If companies are to look after the natural world, they must ensure their entire supply chain is doing so too. The short-termism that has coloured how we create and consume clothing may well be coming to an end, and one of the brand’s central propositions is that the “fashion industry must think of the future, in order to evolve.” It is a theory the industry would be wise to put into practice.
Clothing Theory AW20 throughout
Photography – Thomas Goldblum
Photography assistant – Berit Von Enoch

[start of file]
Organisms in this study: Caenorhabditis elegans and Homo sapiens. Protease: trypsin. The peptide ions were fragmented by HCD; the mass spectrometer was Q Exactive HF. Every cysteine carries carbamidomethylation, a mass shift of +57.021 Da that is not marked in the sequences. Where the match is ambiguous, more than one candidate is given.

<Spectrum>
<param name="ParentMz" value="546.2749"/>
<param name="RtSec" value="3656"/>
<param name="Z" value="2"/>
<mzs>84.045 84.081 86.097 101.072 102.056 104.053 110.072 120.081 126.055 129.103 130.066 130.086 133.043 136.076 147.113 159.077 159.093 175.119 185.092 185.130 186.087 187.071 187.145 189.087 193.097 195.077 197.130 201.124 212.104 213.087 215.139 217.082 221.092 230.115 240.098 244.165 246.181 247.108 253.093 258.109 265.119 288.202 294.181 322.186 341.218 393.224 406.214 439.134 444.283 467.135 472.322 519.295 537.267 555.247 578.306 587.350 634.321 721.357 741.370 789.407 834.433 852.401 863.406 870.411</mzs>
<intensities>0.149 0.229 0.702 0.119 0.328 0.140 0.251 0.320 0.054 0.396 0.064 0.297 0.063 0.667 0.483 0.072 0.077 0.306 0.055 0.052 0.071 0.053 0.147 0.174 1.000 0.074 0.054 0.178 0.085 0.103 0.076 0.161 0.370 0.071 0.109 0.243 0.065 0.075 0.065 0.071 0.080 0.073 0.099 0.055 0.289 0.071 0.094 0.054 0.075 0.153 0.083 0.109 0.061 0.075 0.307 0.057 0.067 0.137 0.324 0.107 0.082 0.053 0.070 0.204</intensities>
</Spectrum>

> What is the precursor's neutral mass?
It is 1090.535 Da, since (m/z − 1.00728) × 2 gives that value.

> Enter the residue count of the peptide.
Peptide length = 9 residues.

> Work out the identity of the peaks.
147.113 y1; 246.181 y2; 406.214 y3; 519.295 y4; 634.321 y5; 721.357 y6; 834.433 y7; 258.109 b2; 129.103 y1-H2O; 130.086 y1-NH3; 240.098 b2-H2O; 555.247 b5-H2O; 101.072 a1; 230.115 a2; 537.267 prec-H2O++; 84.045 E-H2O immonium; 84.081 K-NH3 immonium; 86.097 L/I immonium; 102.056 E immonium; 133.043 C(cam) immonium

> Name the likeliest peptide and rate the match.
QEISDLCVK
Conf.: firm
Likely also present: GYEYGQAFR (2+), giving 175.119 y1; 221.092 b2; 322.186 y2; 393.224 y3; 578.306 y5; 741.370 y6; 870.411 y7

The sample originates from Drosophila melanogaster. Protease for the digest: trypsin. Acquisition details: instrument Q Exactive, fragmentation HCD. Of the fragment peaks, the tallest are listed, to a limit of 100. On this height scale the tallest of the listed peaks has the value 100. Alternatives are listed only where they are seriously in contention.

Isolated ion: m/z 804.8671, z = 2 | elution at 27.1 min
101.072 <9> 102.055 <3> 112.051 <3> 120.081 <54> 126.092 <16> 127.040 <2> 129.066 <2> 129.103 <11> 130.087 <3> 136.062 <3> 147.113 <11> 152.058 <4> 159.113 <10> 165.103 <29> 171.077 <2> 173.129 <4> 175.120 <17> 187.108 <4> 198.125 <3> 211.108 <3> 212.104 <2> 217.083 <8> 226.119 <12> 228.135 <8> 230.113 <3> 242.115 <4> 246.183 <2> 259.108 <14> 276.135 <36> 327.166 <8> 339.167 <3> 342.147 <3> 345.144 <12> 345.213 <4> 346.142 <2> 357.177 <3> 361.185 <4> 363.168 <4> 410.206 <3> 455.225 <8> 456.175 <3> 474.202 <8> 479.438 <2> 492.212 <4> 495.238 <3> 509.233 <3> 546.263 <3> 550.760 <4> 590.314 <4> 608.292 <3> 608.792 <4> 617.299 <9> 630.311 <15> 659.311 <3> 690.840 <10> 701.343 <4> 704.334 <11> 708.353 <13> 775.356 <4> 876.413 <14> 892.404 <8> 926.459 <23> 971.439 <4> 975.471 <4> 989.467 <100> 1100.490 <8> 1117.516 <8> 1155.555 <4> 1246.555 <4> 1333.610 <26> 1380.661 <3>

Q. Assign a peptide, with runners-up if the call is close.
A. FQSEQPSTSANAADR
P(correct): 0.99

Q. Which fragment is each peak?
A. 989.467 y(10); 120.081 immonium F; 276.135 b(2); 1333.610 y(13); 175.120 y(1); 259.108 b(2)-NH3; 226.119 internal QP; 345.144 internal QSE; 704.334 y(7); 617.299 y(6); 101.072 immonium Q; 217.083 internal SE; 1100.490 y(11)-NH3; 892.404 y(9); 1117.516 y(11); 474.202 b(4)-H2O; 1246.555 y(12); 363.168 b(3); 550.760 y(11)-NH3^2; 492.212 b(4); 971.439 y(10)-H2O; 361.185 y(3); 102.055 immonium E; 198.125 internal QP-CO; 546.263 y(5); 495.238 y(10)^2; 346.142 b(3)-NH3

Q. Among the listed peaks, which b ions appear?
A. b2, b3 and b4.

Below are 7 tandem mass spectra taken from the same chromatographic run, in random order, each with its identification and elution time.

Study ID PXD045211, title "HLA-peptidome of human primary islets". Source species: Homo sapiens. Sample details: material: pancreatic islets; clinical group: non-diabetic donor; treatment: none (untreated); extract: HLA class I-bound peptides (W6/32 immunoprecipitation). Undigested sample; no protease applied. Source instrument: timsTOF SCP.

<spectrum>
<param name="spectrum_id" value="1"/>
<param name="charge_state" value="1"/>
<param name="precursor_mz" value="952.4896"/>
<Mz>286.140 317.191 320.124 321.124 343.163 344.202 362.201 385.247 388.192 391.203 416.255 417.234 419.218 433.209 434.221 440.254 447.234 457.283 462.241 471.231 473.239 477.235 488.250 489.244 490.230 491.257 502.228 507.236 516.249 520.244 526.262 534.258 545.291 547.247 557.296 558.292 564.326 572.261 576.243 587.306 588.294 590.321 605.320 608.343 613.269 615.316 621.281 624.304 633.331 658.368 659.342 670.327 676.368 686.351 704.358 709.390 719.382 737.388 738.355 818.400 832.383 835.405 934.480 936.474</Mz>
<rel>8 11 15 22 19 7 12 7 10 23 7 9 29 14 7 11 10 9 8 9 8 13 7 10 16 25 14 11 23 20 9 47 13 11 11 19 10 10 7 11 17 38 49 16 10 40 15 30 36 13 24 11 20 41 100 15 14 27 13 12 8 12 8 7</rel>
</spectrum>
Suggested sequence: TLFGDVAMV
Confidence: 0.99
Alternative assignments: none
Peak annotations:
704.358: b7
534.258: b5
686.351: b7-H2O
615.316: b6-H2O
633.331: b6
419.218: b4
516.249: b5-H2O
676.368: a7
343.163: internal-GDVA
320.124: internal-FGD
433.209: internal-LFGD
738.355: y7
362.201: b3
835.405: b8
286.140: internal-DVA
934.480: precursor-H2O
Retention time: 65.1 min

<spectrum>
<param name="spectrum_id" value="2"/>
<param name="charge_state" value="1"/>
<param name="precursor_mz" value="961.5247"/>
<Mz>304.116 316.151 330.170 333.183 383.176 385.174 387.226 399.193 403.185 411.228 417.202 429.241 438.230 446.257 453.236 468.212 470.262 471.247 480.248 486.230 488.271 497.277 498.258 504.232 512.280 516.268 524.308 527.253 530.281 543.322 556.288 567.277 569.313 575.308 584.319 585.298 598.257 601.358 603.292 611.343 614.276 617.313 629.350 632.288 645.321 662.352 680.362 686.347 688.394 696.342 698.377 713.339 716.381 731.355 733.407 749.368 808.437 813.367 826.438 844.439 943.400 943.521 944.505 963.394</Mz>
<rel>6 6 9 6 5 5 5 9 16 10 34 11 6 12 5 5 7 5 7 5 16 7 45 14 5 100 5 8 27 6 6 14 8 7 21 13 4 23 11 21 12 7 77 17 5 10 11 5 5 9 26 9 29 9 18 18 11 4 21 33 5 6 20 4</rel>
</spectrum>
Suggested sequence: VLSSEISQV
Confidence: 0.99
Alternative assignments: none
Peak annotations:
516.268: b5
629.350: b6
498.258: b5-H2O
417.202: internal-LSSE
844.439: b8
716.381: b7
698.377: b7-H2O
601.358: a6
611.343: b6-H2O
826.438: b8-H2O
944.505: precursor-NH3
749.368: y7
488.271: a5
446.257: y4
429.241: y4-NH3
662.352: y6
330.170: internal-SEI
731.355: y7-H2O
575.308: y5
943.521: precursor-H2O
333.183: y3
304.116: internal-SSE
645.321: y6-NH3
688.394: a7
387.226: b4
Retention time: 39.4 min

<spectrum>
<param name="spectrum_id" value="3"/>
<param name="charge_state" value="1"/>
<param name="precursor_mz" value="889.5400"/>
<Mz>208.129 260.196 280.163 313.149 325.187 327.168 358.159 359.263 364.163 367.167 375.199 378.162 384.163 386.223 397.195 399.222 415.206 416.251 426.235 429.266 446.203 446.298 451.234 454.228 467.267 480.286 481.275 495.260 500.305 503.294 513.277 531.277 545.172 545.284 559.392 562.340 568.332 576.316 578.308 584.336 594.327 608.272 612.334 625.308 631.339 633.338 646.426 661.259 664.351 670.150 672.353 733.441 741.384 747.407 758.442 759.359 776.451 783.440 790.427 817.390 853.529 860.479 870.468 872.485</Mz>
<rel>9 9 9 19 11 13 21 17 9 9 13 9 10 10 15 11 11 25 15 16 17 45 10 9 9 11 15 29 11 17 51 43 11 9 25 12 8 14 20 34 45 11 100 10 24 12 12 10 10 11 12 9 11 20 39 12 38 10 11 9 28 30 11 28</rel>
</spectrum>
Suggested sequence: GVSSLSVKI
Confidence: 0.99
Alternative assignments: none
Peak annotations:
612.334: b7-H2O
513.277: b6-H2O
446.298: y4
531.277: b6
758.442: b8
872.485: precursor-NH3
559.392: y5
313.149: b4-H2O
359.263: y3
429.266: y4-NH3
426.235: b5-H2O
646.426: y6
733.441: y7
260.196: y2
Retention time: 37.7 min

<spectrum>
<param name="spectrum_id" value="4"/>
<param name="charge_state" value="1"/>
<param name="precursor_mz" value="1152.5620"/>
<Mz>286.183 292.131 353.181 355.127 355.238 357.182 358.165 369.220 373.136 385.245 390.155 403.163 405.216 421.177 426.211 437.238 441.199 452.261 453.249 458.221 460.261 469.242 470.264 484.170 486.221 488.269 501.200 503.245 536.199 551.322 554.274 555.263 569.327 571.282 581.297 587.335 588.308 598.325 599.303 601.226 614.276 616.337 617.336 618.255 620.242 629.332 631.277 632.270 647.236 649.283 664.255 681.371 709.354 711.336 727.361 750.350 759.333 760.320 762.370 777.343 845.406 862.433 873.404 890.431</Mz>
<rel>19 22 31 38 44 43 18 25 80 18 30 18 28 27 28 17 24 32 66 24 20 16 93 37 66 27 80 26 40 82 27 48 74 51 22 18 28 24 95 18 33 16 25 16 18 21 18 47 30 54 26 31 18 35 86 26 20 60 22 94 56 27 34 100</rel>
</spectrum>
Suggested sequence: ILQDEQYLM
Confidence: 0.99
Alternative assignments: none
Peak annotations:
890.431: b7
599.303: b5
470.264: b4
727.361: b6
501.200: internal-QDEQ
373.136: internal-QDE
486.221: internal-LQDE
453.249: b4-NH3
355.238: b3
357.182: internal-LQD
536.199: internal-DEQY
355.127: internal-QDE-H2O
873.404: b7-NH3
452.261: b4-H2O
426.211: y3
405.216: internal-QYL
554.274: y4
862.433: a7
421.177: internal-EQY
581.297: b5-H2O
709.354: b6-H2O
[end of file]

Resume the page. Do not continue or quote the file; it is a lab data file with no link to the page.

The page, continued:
Creative direction and styling – Rose Forde
Styling assistant – Sheila Mendes
Grooming – Petra Sellge for The Wall Group using Ouai
Casting direction – Caroline Mauger at CM Casting
Models – William de Courcy at SUPA, Marlon Pendlebury at Wilhelmina
Production – The Production Factory
Location provided courtesy of the Barbican Centre / www.barbican.org.uk
Photography is taken from issue 26. To buy the issue or subscribe, click here